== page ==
Why so quiet on the Western Front?

People have been asking why it’s been so quiet on the GGAT news front.  This is because we’ve all been so busy!

Here’s a little taster of what the Trust has been up to.

Our Arfordir Co-ordinator, Rachel, has been busy training volunteers in the Year 3 study area, which runs along the Vale of Glamorgan Heritage Coastline to Penarth.  Through a number of guided walks the volunteers have been taught about the numerous archaeological sites along this stretch of coast, as well as emphasising the potential threats caused by current and future coastal erosion.  The groups have also been taught how to recognise various types of archaeological sites and have been trained in basic recording and photographic techniques used by archaeologists.  Attendance has been good at these events with a keen interest shown by the volunteers.  If you’re interested in learning about this project visit the Arfordir pages on the GGAT website (http://www.ggat.org.uk) or follow the link (Arfordir pages).  To see what the groups have just been up to visit our Facebook page here.

The second year of the Second World War Airfields in Southeast Wales project is drawing to a conclusion.  The Trusts WWII enthusiast Paul has recorded lots of new sites, which you can get a sneaky peek at by visiting our Instagram feed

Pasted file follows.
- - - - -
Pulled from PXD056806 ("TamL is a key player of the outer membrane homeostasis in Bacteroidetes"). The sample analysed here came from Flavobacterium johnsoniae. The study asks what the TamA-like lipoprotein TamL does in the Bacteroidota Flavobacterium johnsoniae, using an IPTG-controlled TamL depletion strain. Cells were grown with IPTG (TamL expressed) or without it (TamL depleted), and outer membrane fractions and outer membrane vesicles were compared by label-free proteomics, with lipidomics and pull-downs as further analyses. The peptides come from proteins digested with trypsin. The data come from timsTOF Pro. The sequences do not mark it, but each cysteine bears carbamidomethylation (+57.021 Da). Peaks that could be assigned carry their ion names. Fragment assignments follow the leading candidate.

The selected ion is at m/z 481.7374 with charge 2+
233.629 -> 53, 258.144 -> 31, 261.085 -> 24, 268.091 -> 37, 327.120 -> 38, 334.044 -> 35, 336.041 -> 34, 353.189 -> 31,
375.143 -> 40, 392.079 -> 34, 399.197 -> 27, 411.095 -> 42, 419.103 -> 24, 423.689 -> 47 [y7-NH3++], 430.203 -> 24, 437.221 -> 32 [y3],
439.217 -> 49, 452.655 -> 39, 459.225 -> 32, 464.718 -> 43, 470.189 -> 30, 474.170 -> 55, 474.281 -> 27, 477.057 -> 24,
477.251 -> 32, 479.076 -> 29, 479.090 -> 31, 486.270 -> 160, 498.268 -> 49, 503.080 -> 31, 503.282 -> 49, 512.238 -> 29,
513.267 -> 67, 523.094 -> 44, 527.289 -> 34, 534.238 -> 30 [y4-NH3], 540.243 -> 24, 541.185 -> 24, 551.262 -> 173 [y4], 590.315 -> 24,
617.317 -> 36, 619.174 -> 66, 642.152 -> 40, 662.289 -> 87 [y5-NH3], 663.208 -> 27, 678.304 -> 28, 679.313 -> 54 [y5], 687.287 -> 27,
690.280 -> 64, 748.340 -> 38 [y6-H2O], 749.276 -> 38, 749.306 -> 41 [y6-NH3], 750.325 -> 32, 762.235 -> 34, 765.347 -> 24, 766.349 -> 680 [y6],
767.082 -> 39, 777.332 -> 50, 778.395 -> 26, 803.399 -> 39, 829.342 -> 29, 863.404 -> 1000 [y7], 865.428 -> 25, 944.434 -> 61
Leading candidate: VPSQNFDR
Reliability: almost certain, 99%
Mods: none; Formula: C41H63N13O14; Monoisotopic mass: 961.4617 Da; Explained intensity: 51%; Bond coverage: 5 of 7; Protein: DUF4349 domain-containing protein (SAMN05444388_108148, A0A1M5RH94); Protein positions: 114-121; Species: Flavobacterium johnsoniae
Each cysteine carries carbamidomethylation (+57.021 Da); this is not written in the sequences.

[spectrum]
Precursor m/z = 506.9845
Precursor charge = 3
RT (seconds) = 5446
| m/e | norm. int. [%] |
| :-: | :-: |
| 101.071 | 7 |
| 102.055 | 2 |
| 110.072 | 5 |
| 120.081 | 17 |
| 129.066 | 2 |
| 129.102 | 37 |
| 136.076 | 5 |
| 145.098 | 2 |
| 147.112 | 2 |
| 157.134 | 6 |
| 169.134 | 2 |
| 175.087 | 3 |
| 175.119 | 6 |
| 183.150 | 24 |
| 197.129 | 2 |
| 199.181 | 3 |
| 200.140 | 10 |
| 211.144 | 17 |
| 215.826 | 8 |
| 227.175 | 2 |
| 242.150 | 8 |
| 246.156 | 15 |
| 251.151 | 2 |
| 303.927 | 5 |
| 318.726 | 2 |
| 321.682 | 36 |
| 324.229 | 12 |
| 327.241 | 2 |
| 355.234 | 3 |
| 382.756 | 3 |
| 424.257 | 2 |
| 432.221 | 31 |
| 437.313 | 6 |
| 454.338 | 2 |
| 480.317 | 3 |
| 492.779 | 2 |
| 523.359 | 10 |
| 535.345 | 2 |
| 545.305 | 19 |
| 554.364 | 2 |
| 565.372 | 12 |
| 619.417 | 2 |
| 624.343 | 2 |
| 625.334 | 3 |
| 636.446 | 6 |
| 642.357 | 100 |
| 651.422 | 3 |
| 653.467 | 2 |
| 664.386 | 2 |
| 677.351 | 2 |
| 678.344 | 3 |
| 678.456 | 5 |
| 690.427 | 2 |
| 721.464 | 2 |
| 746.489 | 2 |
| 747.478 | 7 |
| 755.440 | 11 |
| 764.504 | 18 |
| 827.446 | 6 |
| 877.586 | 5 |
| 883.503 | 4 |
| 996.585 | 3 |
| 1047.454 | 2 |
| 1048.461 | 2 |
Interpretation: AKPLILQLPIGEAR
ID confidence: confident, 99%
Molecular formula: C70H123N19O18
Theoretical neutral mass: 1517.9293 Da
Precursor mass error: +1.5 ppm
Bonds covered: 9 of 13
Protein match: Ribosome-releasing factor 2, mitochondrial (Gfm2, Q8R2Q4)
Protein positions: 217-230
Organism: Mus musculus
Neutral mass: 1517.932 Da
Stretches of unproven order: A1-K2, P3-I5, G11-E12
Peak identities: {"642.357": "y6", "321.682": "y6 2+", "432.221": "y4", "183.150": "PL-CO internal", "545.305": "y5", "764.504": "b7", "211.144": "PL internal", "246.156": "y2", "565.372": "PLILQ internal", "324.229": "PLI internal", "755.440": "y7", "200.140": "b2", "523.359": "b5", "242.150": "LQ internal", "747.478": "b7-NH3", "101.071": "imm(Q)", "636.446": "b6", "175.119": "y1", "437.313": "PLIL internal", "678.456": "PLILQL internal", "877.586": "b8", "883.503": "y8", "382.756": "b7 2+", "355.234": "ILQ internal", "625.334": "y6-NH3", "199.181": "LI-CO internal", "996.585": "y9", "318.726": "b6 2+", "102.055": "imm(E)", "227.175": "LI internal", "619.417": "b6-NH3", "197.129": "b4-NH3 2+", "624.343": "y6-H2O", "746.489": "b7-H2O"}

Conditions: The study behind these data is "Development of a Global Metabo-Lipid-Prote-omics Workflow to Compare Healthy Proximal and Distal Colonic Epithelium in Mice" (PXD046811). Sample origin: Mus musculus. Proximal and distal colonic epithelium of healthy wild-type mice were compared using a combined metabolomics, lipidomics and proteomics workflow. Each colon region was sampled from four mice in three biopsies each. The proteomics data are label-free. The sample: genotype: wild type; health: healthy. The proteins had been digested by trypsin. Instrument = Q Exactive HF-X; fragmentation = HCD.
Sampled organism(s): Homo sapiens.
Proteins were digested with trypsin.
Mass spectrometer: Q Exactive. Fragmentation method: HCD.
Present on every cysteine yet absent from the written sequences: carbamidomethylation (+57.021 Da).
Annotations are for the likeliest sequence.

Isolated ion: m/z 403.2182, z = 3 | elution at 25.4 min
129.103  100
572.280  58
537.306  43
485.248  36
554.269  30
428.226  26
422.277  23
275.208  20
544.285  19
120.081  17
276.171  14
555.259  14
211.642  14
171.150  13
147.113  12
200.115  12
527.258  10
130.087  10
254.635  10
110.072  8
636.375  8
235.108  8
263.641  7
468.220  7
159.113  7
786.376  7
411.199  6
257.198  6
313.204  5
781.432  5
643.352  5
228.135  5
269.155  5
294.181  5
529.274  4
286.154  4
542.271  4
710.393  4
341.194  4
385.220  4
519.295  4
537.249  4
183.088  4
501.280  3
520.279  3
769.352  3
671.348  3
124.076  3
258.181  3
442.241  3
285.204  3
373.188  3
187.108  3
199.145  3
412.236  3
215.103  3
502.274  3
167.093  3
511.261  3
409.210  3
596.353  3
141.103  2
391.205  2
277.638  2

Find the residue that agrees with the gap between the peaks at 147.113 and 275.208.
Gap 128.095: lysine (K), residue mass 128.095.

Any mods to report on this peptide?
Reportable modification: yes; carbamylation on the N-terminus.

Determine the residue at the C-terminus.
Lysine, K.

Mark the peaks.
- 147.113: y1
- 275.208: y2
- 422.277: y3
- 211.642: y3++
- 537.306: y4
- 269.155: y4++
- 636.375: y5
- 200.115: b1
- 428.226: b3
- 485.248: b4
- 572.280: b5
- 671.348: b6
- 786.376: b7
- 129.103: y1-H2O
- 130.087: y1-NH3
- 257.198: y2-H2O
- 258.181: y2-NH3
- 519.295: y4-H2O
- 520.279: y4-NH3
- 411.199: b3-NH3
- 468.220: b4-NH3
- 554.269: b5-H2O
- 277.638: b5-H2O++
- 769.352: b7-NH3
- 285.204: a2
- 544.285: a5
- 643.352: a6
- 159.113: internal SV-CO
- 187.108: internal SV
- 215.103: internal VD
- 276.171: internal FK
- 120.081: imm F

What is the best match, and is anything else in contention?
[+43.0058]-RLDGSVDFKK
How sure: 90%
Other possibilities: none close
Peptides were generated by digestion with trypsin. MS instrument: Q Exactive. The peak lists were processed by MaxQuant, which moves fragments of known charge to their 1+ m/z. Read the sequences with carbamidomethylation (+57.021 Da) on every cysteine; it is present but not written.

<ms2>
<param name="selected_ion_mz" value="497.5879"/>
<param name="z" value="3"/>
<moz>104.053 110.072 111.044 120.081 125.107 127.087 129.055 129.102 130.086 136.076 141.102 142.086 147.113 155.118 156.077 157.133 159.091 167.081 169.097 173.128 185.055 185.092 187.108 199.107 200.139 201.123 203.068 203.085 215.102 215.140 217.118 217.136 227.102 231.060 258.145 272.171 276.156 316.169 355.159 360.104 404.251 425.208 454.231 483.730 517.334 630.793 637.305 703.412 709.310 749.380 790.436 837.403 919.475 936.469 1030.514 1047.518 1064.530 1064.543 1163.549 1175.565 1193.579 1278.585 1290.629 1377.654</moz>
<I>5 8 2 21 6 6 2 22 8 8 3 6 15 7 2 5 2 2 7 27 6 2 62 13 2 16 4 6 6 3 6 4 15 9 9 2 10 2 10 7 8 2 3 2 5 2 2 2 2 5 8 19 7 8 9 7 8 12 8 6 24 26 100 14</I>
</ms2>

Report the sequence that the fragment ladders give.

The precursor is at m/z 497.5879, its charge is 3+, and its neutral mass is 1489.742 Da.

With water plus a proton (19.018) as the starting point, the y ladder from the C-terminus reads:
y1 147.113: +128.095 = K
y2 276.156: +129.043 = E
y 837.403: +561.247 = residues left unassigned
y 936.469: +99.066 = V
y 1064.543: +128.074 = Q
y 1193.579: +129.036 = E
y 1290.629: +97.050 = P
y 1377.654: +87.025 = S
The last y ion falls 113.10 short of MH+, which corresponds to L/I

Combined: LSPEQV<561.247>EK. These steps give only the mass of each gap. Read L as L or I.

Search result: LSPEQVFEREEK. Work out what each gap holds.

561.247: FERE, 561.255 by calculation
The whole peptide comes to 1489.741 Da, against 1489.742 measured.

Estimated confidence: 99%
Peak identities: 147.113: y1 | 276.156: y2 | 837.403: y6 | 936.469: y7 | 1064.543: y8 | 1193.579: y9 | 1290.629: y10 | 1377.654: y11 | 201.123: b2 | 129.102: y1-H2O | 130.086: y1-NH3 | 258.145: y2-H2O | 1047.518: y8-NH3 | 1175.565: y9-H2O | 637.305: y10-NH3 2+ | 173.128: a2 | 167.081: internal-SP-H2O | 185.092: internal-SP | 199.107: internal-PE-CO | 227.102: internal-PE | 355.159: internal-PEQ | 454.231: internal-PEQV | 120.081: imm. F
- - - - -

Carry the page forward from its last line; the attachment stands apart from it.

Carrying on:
Meanwhile in our Projects Division, Charley James has just written the first malt kiln tile report for the excavations at Vulcan house, Merthyr Tydfil.  She has discovered that some of the tiles are from a well-known manufacturer, Sealy & Co., based in Bridgewater Somerset.

Remains of one of the malt kiln tiles from the Vulcan House brewery

Remains of one of the malt kiln tiles from the Vulcan House brewery

While Martin Tuck is undertaking a review of the numerous archaeological works that have taken place within the environs of the Roman fort at Neath.  This review funded by the Welsh Government/Cadw focuses primarily on the civilian settlement or vicus, and will supplement the forthcoming reports on the extensive excavations that GGAT carried out between 2010 and 2012. Learn more about the excavations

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